Music Out of Thin Air (1996) - from the Archives

Music Out of Thin Air

The Times (UK)
Dorothy Walker 20th November 1996

A rock musician is showing children how to make instruments play with a simple gesture. Have you ever wished, as you conducted an invisible band in front of your bathroom mirror, that the sound of music would come out of thin air? For David Jackson, it does. He waves his arms and a saxophone plays. He twiddles his fingers and a piano tinkles a tune.

The musician who once worked with Van Der Graaf Generator and Peter Gabriel has revamped the technology whose inventor, Leon Theremin, was born 100 years ago, and now creates his music with the Soundbeam.

This system uses an ultrasonic beam to detect movement, which it translates into sounds and tones via a midi keyboard and synthesiser. Although the original theremin could produce only the sound of a cello, created by moving between two aerials, today's Soundbeams can mix and match everything from Chopin sonatas to space movie sound effects.

Jackson's latest album, Fractal Bridge , is almost entirely music from thin air. It is the first to be composed and performed using Soundbeam. Now he is taking the technology to schools to make children more creative and to help disabled students find a unique way to express themselves.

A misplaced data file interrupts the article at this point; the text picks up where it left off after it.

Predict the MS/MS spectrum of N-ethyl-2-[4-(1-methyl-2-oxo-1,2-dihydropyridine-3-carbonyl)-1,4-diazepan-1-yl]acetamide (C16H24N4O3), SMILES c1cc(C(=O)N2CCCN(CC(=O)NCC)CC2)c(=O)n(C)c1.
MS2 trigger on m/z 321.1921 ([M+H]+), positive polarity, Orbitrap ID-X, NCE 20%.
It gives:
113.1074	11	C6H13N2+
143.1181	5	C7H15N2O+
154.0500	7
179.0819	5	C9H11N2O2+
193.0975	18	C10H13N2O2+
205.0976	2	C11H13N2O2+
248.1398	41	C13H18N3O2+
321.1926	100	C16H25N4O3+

Jackson, from Wokingham, Berkshire, works with the charity Scope to help children with cerebral palsy make music. At Meldreth Manor School in Hertfordshire, pupils are staging a series of Soundbeam concerts. The technology allows instruments to be tailor-made to suit the abilities and interests of each child.

Jackson says: "You can build an instrument specifically for a child, so there are endless crossovers into physiotherapy. For children with restricted movement, there are techniques to make even the simplest gesture expressive."

David Banes, headmaster at Meldreth Manor, says: "The impact on the pupils has been so great we have just ordered our own Soundbeam system."